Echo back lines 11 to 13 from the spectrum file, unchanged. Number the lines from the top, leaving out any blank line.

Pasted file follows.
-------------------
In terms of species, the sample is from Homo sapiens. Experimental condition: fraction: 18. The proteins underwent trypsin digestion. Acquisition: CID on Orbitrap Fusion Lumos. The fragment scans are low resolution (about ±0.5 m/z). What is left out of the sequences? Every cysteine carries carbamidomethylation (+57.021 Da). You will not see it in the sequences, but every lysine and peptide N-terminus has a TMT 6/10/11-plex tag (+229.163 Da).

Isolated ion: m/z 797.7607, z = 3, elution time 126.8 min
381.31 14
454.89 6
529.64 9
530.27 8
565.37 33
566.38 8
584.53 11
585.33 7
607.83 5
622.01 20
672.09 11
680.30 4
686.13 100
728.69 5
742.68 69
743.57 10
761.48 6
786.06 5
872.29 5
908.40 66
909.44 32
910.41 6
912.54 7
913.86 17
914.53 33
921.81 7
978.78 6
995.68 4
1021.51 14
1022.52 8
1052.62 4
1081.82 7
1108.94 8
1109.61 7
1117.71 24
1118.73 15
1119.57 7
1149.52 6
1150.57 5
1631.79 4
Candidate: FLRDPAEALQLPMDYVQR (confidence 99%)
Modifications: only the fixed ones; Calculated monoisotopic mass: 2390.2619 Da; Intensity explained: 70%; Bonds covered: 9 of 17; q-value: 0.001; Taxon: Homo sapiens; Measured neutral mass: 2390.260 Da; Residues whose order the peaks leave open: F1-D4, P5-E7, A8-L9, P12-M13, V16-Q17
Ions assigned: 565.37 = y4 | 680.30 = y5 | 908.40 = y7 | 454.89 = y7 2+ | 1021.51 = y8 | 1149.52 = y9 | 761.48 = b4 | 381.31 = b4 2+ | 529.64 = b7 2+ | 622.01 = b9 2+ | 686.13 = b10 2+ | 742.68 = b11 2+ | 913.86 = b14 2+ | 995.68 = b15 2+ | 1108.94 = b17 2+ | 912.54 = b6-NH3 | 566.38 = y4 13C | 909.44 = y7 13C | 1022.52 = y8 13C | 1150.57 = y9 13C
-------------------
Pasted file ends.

607.83 5
622.01 20
672.09 11